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Calendrical Calculations and licensing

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Dave Rolsky
January 15, 2003 12:44
Calendrical Calculations and licensing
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I just got my copy of Calendrical Calculations but I'm afraid to read it.

The license in the book is _extremely_ restrictive, saying:

  The Functions (code, formulas, and calendar data) contained in this
  book were written by Edward M. Reingold and Nachum Dershowitz (the
  "Authors"), who retain all rights to them except as granted in the
  License and subject to warranty and liability limitations below.
  These Functions are subject to the books copyright.

Then it says "The Authors' public service intent is more than liberal
than suggested by the License below ...", and goes on to explicitly
mention web sites and academic usage.  However, no mention is made of
Free Software style distribution of source code.

The license in the book reads:

  LICENSE: The Authors grant you a license for personal use only.  This
  means that for strictly personal use you may copy and use the code and
  keep a backup or archival copy also.  Any other uses, including
  without limitation, allowing the code or its output to be accessed,
  used, or available to others, are not permitted.

This is _really_, _really_ bad.  Not only are they explicitly limiting use
of the code in the book, they are also limiting use of the _algorithms_.
Frankly, that is f*cked up.  Imagine if the Perl Cookbook from ORA had a
similar license?  What the hell would be the point of buying it?  You
wouldn't be able to use any of the algorithms (much less the code itself)
in any software your wrote, Free or not!  How about if Donald Knuth did
the same thing?

Because of this, I think we need to take the following steps:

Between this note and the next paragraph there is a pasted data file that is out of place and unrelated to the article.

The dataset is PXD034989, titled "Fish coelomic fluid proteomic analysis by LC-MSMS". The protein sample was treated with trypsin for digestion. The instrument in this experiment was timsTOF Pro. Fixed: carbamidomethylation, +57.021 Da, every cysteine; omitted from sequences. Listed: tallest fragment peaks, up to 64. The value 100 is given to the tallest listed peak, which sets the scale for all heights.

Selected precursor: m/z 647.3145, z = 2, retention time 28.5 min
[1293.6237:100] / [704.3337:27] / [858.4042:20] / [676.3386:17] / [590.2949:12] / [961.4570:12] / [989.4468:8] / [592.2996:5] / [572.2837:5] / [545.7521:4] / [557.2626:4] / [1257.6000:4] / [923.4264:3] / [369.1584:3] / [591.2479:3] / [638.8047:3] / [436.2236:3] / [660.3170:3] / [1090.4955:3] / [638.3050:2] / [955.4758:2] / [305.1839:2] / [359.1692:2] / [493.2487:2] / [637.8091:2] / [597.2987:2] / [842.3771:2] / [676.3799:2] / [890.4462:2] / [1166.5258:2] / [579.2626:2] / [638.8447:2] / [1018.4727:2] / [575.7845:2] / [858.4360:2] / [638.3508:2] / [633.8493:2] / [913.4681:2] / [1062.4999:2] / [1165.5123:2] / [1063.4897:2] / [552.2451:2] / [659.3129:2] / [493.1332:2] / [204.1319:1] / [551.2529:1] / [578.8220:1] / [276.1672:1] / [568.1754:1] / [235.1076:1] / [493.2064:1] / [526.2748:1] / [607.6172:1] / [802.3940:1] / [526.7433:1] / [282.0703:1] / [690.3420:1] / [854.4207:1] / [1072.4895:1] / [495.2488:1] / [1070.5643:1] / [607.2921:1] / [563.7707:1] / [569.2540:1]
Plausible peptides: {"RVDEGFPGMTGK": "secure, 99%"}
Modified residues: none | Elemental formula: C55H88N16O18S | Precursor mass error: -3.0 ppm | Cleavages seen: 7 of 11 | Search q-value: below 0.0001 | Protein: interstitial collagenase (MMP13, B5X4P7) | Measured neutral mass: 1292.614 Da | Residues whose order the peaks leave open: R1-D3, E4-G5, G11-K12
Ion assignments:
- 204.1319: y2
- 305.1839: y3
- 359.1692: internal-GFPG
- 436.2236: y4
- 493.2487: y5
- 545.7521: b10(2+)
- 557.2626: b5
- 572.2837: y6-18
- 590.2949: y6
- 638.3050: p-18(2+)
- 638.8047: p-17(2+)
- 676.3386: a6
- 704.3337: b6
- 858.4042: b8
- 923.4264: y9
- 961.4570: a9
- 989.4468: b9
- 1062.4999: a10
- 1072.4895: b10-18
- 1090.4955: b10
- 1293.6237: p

1. No implementation should explicitly use algorithms from CC.

2. No discussion of implementation matters should refer to Calendrical
Calculations.  For example, don't tell someone else "go read chapter X".
Because if they read chapter X and then implement it, they can't
distribute it.

I'd guess that we can use algorithms from Claus Tondering's FAQ, but it'd
be best to get an explicit statement to that effect from him first.  The
copyright on his pages only says "The document may be freely distributed,
provided this copyright notice is included and no money is charged for the
document."  No mention of the algorithms it contains.  But absent an
explicit license grant we have no rights.  I will contact him to clarify

Rich, I know you have talked to the CC authors before, and were going to
email them about licensing.  I think this is a _huge_ issue, and if you're
on friendly terms with them perhaps you can talk to them about this.
Honestly, I don't know what the heck they were thinking.  What's the point
of a book with algorithms that you can't use?

What makes this even weirder is that Reingold wrote (and still maintains,
I think) calendaring code for Emacs!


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